Tesco has a big disadvantage as it enters the U.S. market: Its executives speak English.
That may sound counter-intuitive but have no doubt — it is good to have a customer just like yourself, it is OK to understand that your customer is totally different than you, but the worst possible situation is to think you are similar to your customer, yet your customer turns out to be very different.
Intellectually, top Tesco executives know this. That is why they have made a point of how much consumer research they have done in America, including sending executives to live in the homes of Americans with American families.
Yet the similarities in culture and language are such that many a Tesco executive is likely to have made, and to still make, decisions based on his gut, a problem no where near as likely in, say, Thailand. Thailand is where Tesco operates its Lotus stores, and its success there is often pointed to as evidence that Tesco knows how to adapt to local markets.
If the concept is at all like what we’ve been led to believe, much will depend on how the prepared foods section goes over.
Prepared foods have a history of failing in America. General Foods tried Culinova, Kraft had Chillery, Nestle freshNes and a hundred more.
Some upscale retailers, such as Wegmans, Whole Foods or HEB’s Central Market, do a great job with prepared foods but they have a particular clientele and a particular price point.
Most prepared foods operations fail for a simple reason: Sales are too slow to support the production and frequent delivery of a diverse range of prepared foods offerings.
The choice then becomes continuing to offer a broad range and having unacceptable shrink or cutting the range, which makes the whole offer less appealing and tends to decrease sales while the distribution cost is close to fixed.
There are successful prepared foods retail programs in every major city, but these serve mostly apartment-dwellers who have small homes and high disposable income. So they shop frequently and will pay a premium for fresh, convenient food.
In most of the country, suburban dwellers have ample homes and like to stock up, which enables them to not have to shop so much — which is another definition of convenient. So they are often dissatisfied with fresh prepared food offerings because they don’t want to buy just for tonight. They may pick up four or five meals, then plans change and they get invited to barbeques, a friend from out of town flies in, they get called on a business trip, etc. — by the time they go to eat it, the food looks a little uncertain or is past its code date.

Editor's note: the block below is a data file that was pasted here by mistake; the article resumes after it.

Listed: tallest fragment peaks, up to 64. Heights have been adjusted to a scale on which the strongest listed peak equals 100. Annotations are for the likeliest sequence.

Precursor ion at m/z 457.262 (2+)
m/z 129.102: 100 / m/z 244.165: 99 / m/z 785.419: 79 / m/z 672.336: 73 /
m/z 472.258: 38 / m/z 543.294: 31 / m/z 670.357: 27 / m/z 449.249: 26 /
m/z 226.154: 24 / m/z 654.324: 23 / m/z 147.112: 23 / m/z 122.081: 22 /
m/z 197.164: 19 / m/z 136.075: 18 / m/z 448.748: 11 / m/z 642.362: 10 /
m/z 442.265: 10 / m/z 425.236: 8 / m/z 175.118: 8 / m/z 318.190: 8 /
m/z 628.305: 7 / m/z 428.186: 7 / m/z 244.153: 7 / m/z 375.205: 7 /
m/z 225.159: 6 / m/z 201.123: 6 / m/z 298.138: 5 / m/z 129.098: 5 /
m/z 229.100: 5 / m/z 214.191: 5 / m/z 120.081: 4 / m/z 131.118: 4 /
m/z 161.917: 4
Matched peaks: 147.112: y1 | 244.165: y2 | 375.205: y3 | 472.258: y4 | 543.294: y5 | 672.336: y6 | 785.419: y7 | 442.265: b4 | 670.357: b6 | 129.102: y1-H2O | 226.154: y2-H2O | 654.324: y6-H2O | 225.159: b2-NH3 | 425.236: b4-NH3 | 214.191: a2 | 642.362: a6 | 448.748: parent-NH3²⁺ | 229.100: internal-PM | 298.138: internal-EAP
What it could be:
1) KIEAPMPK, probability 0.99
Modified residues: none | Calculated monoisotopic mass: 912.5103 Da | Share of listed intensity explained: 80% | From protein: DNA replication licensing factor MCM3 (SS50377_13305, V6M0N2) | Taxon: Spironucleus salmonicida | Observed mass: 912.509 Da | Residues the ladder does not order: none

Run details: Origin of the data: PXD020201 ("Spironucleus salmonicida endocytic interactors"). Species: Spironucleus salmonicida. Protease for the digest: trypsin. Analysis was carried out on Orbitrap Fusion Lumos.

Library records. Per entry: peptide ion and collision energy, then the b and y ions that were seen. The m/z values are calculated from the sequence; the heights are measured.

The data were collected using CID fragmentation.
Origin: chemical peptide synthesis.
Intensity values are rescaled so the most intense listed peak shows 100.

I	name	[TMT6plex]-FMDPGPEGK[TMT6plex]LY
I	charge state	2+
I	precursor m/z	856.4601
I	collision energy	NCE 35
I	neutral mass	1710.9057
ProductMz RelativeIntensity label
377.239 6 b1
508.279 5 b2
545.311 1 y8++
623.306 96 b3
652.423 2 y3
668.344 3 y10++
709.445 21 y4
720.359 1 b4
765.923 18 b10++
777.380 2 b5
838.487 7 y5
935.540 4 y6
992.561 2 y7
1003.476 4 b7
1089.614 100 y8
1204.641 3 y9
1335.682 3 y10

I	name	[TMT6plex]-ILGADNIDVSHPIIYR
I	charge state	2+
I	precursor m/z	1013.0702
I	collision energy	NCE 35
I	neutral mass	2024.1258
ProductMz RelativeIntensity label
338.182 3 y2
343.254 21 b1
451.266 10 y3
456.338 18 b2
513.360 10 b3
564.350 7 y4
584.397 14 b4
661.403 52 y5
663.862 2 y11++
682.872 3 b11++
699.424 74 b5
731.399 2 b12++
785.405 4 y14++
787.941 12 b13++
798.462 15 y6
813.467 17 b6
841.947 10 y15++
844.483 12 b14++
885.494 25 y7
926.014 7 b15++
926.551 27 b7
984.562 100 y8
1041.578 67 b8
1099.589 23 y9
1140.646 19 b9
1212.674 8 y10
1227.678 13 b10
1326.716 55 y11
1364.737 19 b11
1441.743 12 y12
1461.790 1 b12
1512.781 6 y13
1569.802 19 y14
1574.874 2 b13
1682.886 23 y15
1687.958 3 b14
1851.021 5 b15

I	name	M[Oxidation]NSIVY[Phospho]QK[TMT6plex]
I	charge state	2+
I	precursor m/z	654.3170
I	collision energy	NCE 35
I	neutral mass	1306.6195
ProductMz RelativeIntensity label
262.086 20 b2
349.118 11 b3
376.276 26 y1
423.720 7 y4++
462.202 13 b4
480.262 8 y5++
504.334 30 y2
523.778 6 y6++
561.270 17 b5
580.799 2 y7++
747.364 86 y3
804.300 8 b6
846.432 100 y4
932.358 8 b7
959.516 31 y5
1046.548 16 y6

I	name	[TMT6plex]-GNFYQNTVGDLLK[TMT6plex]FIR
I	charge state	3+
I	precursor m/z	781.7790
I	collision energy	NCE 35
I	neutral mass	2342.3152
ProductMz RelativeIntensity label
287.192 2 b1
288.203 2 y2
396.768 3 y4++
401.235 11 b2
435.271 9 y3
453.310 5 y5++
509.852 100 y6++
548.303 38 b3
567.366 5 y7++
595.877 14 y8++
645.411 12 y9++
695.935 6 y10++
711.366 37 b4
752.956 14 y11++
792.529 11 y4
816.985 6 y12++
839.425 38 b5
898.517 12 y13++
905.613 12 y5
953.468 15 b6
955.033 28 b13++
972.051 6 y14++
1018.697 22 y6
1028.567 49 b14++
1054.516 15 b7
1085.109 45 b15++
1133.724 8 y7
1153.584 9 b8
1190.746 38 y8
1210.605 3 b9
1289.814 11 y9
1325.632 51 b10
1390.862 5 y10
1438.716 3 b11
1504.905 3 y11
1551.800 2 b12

And increasing the shelf life turns out to be counter-productive. Nobody wants fresh food that has a 28-day shelf life. The lengthy code date means they won’t buy it to begin with.
So the big competitor winds up being frozen meals. In fact, typically the fresh meals tend to look frozen. The best sellers are typically hard-to-cook dishes with sauces — by the way, these also typically have the shortest shelf life and require most frequent delivery — and if they leave a clear top on the food, the sauce rolls around in transport and in store and it looks unappetizing. So they usually put a sleeve on it that makes it look very much like a frozen dinner.
These, of course, can be put away and are available even if you don’t eat them for a week or two or three months.
Thus Tesco’s success with its Fresh & Easy Neighborhood Market concept may well depend on the concept’s ability to get Americans to dramatically increase the frequency of food shopping. This may seem very easy to UK-based executives that sell loads of prepared foods in the UK every day.
There was a time, though, when Marks & Spencer was the premiere prepared foods retailer in the U.K. When the company bought Kings in New Jersey and tried to introduce its prepared food concepts to the U.S., the effort failed miserably.
Now Tesco, of course, can learn from the M&S experience — but have they?